pointers – Arrow operator (->) usage in C

The Question :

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I am reading a book called “Teach Yourself C in 21 Days” (I have already learned Java and C# so I am moving at a much faster pace). I was reading the chapter on pointers and the -> (arrow) operator came up without explanation. I think that it is used to call members and functions (like the equivalent of the . (dot) operator, but for pointers instead of members). But I am not entirely sure.

Could I please get an explanation and a code sample?

The Question Comments :
  • Get a better book. norvig.com/21-days.html
  • qrdl is correct — the “Learn X in Y days” books are generally garbage. In addition to K&R, I would also recommend Prata’s “C Primer Plus”, which goes into more depth than K&R.
  • @Steve That question deals with C++. Calling it a caused some confusion for me when I started reading about operator overloading in that other answer, which is not relevant in C.
  • @Belton The hard way series are bad, the guy says stuff that wasn’t even relevant when he wrote the book and he doesn’t care about good practices.
  • The Peter Norvig link to “Teach Yourself Programming in Ten Years” is great, one of my favorites. Here’s the comic version which explains how to do this in 21 days, which I unfortunately remembered as an XKCD but I was wrong: abstrusegoose.com/249

The Answer 1

485 people think this answer is useful

foo->bar is equivalent to (*foo).bar, i.e. it gets the member called bar from the struct that foo points to.

The Answer 2

134 people think this answer is useful

Yes, that’s it.

It’s just the dot version when you want to access elements of a struct/class that is a pointer instead of a reference.

struct foo
{
  int x;
  float y;
};

struct foo var;
struct foo* pvar;
pvar = malloc(sizeof(pvar));

var.x = 5;
(&var)->y = 14.3;
pvar->y = 22.4;
(*pvar).x = 6;

That’s it!

The Answer 3

33 people think this answer is useful

a->b is just short for (*a).b in every way (same for functions: a->b() is short for (*a).b()).

The Answer 4

32 people think this answer is useful

I’d just add to the answers the “why?”.

. is standard member access operator that has a higher precedence than * pointer operator.

When you are trying to access a struct’s internals and you wrote it as *foo.bar then the compiler would think to want a ‘bar’ element of ‘foo’ (which is an address in memory) and obviously that mere address does not have any members.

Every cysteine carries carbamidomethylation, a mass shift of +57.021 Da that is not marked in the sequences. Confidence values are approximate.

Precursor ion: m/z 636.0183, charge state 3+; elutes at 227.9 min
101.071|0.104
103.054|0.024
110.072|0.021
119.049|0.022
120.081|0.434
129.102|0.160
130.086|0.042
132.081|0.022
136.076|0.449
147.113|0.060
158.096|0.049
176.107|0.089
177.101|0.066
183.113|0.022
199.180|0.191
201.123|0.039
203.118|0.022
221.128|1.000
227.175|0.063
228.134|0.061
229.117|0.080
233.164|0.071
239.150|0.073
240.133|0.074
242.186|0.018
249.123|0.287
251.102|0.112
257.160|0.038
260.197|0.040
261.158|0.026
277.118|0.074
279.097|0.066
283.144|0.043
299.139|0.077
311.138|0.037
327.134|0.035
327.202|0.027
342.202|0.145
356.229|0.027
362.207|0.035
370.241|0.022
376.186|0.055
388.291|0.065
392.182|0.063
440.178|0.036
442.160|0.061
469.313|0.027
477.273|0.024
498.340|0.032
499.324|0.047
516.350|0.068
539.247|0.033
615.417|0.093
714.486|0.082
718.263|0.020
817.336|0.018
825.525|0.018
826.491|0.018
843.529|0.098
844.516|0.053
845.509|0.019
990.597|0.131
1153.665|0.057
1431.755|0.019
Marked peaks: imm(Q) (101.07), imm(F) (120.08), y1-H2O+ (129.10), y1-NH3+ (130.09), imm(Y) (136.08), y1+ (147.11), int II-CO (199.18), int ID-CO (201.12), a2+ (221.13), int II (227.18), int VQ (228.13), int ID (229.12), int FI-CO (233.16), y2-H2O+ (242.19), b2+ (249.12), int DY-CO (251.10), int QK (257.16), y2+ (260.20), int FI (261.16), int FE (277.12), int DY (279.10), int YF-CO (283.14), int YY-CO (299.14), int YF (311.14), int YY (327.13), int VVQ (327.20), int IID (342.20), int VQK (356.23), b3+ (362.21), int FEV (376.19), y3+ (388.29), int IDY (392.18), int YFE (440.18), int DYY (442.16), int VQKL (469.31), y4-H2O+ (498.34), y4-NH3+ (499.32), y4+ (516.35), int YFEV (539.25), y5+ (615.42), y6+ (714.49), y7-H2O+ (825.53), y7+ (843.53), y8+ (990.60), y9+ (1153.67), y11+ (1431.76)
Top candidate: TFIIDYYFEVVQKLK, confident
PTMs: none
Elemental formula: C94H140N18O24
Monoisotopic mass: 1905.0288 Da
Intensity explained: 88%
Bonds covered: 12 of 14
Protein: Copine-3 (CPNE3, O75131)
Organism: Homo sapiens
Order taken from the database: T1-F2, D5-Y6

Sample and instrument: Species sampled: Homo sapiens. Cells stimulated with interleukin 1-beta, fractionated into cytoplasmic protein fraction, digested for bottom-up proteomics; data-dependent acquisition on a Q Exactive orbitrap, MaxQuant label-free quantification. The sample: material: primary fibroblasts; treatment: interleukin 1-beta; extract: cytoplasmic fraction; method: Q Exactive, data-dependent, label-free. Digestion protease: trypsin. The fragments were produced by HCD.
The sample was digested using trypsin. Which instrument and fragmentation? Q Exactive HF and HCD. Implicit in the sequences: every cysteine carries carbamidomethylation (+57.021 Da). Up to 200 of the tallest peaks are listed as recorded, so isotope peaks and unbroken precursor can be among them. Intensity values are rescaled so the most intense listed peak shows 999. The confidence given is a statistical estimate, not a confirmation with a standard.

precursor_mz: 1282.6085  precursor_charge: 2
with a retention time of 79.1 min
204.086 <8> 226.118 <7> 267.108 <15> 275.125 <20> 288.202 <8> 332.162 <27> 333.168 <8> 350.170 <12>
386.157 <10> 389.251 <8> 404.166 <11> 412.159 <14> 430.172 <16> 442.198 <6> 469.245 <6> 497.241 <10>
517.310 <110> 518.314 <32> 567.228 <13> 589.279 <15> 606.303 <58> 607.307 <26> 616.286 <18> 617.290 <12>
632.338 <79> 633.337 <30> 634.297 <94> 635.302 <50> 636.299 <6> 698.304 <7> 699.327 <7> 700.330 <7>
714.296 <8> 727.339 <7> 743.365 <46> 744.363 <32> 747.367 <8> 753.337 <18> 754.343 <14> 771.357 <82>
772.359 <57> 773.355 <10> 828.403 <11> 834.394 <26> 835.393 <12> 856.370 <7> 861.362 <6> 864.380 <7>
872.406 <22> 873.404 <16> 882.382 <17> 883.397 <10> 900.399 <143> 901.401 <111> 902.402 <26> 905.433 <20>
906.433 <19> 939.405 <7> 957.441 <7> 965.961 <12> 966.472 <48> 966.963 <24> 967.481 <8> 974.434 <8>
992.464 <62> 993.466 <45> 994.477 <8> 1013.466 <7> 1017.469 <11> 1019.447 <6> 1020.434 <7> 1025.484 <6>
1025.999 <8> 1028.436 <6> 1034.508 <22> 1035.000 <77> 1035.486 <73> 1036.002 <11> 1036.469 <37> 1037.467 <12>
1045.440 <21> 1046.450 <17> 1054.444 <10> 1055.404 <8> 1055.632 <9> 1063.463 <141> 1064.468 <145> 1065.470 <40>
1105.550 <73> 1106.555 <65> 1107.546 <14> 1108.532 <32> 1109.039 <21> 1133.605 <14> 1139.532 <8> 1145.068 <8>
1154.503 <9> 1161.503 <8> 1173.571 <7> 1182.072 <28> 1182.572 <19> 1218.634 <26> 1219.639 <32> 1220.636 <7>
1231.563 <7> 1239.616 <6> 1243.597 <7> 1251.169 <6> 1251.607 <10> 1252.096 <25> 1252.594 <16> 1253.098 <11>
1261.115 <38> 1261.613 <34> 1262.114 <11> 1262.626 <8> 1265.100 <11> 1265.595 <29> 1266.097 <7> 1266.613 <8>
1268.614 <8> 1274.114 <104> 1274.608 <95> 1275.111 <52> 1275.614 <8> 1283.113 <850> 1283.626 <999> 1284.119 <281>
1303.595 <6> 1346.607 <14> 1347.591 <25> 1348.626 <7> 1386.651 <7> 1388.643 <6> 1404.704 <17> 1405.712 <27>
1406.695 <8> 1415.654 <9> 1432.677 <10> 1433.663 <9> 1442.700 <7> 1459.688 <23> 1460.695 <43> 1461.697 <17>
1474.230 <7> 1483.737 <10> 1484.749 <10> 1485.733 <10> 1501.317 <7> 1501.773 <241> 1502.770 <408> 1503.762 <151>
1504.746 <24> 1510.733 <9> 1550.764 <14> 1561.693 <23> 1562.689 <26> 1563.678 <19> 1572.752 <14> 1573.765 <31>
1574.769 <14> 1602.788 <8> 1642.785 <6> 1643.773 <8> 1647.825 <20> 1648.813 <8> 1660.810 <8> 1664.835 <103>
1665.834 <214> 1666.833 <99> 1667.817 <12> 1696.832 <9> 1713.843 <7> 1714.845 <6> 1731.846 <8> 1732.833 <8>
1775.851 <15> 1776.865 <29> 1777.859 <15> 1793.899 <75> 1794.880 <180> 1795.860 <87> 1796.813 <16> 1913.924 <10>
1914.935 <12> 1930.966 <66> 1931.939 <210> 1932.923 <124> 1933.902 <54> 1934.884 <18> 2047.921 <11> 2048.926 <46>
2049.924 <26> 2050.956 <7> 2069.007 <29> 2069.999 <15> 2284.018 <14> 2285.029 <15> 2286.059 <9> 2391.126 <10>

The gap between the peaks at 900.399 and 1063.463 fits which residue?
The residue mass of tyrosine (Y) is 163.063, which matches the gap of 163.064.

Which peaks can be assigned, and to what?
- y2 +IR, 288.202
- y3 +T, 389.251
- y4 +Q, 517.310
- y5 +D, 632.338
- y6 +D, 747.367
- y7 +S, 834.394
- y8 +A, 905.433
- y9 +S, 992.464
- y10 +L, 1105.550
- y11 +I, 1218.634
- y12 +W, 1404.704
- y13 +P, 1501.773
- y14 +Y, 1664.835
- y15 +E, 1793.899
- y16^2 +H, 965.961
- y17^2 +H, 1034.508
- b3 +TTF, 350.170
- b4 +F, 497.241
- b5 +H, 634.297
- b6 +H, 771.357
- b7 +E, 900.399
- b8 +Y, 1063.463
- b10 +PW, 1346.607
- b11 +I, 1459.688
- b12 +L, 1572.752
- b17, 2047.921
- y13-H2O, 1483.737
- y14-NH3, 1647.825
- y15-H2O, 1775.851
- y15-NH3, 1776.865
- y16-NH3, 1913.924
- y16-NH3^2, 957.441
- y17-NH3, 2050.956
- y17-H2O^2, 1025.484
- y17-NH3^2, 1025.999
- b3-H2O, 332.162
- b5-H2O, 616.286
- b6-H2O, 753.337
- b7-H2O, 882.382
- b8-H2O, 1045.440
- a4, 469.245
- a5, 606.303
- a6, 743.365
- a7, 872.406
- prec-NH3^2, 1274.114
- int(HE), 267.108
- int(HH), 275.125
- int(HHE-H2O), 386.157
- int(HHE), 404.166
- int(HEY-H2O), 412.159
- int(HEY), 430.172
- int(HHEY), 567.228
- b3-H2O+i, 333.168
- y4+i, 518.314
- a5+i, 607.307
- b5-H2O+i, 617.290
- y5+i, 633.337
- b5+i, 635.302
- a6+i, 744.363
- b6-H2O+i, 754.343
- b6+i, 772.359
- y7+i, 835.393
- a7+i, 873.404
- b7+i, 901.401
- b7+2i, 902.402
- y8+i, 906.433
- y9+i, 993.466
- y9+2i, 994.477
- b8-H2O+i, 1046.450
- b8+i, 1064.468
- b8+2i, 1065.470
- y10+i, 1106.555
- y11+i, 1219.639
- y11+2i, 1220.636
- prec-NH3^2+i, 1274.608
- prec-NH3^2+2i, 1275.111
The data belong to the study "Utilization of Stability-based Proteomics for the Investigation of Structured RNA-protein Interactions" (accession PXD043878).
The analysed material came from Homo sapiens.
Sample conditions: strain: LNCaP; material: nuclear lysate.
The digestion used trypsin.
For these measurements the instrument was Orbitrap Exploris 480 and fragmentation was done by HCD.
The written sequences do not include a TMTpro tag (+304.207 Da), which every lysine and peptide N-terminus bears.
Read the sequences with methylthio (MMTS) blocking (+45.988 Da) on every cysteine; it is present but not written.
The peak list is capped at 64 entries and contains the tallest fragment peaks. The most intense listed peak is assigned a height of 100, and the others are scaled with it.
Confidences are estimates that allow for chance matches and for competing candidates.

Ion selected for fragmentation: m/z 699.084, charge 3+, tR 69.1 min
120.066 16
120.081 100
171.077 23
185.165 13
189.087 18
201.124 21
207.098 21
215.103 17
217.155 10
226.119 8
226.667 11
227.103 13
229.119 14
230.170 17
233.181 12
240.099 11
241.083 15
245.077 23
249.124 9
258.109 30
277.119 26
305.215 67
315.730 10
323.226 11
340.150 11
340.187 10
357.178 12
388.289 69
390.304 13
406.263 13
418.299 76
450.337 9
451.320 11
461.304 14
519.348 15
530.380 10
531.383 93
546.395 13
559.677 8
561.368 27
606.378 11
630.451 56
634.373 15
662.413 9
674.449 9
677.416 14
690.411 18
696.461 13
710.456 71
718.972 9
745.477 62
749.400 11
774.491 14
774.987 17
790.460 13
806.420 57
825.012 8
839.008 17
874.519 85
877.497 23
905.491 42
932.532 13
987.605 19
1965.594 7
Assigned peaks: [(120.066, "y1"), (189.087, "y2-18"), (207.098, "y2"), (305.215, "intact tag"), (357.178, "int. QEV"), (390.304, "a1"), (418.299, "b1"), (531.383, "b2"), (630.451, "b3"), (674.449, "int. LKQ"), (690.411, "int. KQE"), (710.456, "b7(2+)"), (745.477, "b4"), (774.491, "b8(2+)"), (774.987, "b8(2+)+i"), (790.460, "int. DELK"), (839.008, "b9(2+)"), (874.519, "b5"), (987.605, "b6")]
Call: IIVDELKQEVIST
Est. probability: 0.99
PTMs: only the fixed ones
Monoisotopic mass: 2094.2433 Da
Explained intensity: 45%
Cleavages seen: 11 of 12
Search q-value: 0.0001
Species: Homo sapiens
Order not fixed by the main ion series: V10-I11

Thus you need to ask the compiler to first dereference whith (*foo) and then access the member element: (*foo).bar, which is a bit clumsy to write so the good folks have come up with a shorthand version: foo->bar which is sort of member access by pointer operator.

The Answer 5

19 people think this answer is useful

foo->bar is only shorthand for (*foo).bar. That’s all there is to it.

The Answer 6

10 people think this answer is useful
struct Node {
    int i;
    int j;
};
struct Node a, *p = &a;

Here the to access the values of i and j we can use the variable a and the pointer p as follows: a.i, (*p).i and p->i are all the same.

Here . is a “Direct Selector” and -> is an “Indirect Selector”.

The Answer 7

5 people think this answer is useful

Well I have to add something as well. Structure is a bit different than array because array is a pointer and structure is not. So be careful!

Lets say I write this useless piece of code:

#include <stdio.h>

typedef struct{
        int km;
        int kph;
        int kg;
    } car;

int main(void){

    car audi = {12000, 230, 760};
    car *ptr = &amp;audi;

}

Here pointer ptr points to the address (!) of the structure variable audi but beside address structure also has a chunk of data (!)! The first member of the chunk of data has the same address than structure itself and you can get it’s data by only dereferencing a pointer like this *ptr (no braces).

But If you want to acess any other member than the first one, you have to add a designator like .km, .kph, .kg which are nothing more than offsets to the base address of the chunk of data

But because of the preceedence you can’t write *ptr.kg as access operator . is evaluated before dereference operator * and you would get *(ptr.kg) which is not possible as pointer has no members! And compiler knows this and will therefore issue an error e.g.: